Sensoji Temple


Well, this is basically a continuation of the previous entry. After brunch, I decided to go to Sensoji Temple (Asakusa Kannon Temple). I started by going into the front of Kaminarimon Gate. Since this was on Sunday, the place was packed full of tourists. There are also these rickshaw drivers trying to offer people a ride on their carriage. I’ve seen this on Japanese Drama but I never thought that there really are rickshaw drivers in Japan. Anyway, Kaminarimon Gate is basically an entrance to the Nakamise shopping arcade and of course, the Sensoji temple itself.

Kaminarimon GateRicksawKibidango

Once you past the gate, you basically will see rows of traditional shops lining up from the start of the gate to the front of the temple. These shops sell many things including Foods, Kimono, Sweets, Biscuits, and other types of souvenirs to take home. Like I said on my previous entry, I had to restraint myself from buying anything because I’d travel to Central Japan and possibly elsewhere so it wasn’t a good idea to buy too much things at this point in time. In the end, all that I bought was a pack of Kibidango. After 5-10 minutes of continuous shops, I ended up in front of Sensoji-temple.

Nakamise shoutengaiYakisobaTemple

The first thing that I did was washing both of my hands in a fountain underneath the general statue. To be honest, I wasn’t sure if this was a requirement of entering the temple. But everyone else did it and I didn’t want to be the only one who breaks the rule and offends someone. Anyway, a bit of history here, Asakusa Kannon Temple is basically named after the Kannon/the Goddess of Mercy. The inside of the temple is heavily decorated. Unfortunately, there is some kind of bar that separates the visitors from the altar, so I couldn’t take a good picture of the altar.


There’s also this place where you can throw coins and wish for something. I can’t remember what I wished for but I sure hope it will come true :D. Anyway, the top of the ceiling contains these two paintings that alternate with each other. One of the painting is that of a Goddess, and the other is a dragon. Both are equally impressive and I kept wondering what kind of back pain the painter must endured during the creation of these work of art. Anyway, apart from the temple, there is also a shrine built based on the order of the 3rd Tokugawa Shogun to commemorate the 3 fishermen and a very zen-like park.

Goddess paintingBird housePark

Some of the highlight of the park includes: a statue of Buddha, a tranquil pond complete with Koi fish, Sakura petals flying all over as one passes the park, a cute bird house, and a Spring festival around the park. I have to say that I’ve been enjoying this particular temple. I know that some part of it sounds really commercial (the store stalls, etc). Having said that, it’s such a minor part that I don’t think it’ll ruin the entire experience of visiting the temple itself.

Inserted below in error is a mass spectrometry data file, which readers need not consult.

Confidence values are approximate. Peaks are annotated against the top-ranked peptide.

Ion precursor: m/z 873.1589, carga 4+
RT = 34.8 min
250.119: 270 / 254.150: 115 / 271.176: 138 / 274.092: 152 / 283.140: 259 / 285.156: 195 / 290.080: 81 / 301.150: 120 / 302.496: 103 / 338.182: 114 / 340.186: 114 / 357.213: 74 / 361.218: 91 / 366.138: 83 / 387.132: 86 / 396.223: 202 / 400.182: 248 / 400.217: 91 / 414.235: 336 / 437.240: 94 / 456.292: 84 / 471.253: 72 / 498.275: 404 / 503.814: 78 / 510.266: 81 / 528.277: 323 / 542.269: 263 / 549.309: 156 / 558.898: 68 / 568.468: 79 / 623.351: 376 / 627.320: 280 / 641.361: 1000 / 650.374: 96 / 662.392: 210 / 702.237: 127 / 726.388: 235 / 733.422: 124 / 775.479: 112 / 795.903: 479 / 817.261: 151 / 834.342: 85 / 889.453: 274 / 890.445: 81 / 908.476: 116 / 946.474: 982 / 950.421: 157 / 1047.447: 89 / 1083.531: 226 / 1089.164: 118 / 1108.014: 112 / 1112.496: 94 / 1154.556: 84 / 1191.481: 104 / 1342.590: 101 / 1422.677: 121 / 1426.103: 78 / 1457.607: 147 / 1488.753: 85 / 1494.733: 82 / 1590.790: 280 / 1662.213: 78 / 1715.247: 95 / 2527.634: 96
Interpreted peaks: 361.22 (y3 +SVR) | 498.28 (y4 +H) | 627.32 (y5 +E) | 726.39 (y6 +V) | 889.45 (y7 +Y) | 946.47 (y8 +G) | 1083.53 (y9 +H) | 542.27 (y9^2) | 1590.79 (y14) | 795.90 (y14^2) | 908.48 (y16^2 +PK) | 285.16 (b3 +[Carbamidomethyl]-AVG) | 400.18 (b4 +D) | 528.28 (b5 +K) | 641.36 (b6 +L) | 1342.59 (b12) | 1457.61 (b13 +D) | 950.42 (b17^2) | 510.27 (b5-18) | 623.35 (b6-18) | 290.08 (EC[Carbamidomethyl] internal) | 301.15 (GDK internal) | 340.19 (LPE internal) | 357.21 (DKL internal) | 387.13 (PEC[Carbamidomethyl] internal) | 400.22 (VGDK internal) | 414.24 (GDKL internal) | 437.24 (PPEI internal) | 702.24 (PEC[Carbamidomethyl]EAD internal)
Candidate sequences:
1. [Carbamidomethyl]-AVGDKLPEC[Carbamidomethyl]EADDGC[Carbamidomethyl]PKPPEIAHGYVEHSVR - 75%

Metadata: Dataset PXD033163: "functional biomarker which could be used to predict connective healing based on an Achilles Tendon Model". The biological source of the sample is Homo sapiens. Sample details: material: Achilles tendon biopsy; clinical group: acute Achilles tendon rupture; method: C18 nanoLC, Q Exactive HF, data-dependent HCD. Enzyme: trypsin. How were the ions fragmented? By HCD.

6 Comments so far

  1. Mianah April 13th, 2005 8:36 pm

    Heheh, that looks like fun ^^ Though a bit crowded… = =,,

    Menouthis-san, I’ve been curious for a while now, looking at your pictures…did you take photography? oO,, Your pictures are
    REALLY good…!! I’m always in awe of them ^^

    By the way, what is kibidango? XD

    I hope you have more fun on your trip neh? ^^

  2. David April 13th, 2005 10:35 pm

    Right, ditto what Mianah said — Menouthis, your pictures are great!

    Honestly, I can almost guarantee that Sensoji Temple was featured in an early episode of Samurai Champloo — I can’t believe you’re actually seeing it, so to speak, in the real! So…..unbelievably….lucky XD

    Be safe :)

  3. Momotato April 14th, 2005 9:20 am

    I third that. Great pics.

  4. Melissa April 14th, 2005 2:00 pm

    Yea, nice pictures, its such a contrast from how things look ova here. Did you rub Buddhas belly (lol) and did you find out the purpose of washing your hands under the fountain?

  5. Menouthis April 14th, 2005 2:44 pm

    Mianah, I had to take a photography class while I was a student. But whatever lessons I learned, I quickly forgot by the time the class ended 5 years ago.

    Kibidango is a mochi-like sweets. It’s like glutinous balls rolled into peanuts and brown sugar then skewered together. It’s very nice. I actually took a picture of it but didn’t like the angle/the result so I decided to ditch it.

    Mianah, no, I didn’t rub the Buddha’s belly. The statue is actually higher than the angle that I chose to take for that shot. And I still don’t know the purpose of washing your hands under the fountain either. There’s no explanation written in the fountain and I found that in each temples that I visited, there’s always one of these ‘fountain’ thing to wash your hand. So maybe it’s just a custom.

  6. grrlie September 14th, 2005 4:21 am

    the purpose of washing your hands in the fountain is for cleansing. you breath in the incense and pass is over your head and heart and you wash your hands in the fountain. you are supposed to do this before you go into a temple that houses a shrine.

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